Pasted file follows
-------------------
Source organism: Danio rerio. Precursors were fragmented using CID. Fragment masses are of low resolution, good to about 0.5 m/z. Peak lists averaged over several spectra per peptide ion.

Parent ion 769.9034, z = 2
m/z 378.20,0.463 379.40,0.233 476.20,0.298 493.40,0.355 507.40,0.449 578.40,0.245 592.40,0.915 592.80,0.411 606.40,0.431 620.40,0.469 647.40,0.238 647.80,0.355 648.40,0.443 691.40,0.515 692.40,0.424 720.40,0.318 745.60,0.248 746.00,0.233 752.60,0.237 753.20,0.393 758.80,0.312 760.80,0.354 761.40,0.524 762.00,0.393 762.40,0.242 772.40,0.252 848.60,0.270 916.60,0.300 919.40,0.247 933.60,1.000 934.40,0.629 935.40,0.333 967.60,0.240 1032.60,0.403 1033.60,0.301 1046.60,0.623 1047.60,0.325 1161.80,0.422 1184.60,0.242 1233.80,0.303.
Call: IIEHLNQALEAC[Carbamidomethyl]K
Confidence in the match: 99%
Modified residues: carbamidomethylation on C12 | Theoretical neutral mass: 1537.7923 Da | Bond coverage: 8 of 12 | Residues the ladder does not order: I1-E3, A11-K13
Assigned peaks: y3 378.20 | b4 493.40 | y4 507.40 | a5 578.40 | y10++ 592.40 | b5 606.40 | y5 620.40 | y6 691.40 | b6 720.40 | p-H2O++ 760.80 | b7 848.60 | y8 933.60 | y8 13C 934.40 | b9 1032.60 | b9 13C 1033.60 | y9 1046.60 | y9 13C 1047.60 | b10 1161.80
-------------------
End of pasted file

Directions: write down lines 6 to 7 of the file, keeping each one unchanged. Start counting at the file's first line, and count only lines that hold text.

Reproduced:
Modified residues: carbamidomethylation on C12 | Theoretical neutral mass: 1537.7923 Da | Bond coverage: 8 of 12 | Residues the ladder does not order: I1-E3, A11-K13
Assigned peaks: y3 378.20 | b4 493.40 | y4 507.40 | a5 578.40 | y10++ 592.40 | b5 606.40 | y5 620.40 | y6 691.40 | b6 720.40 | p-H2O++ 760.80 | b7 848.60 | y8 933.60 | y8 13C 934.40 | b9 1032.60 | b9 13C 1033.60 | y9 1046.60 | y9 13C 1047.60 | b10 1161.80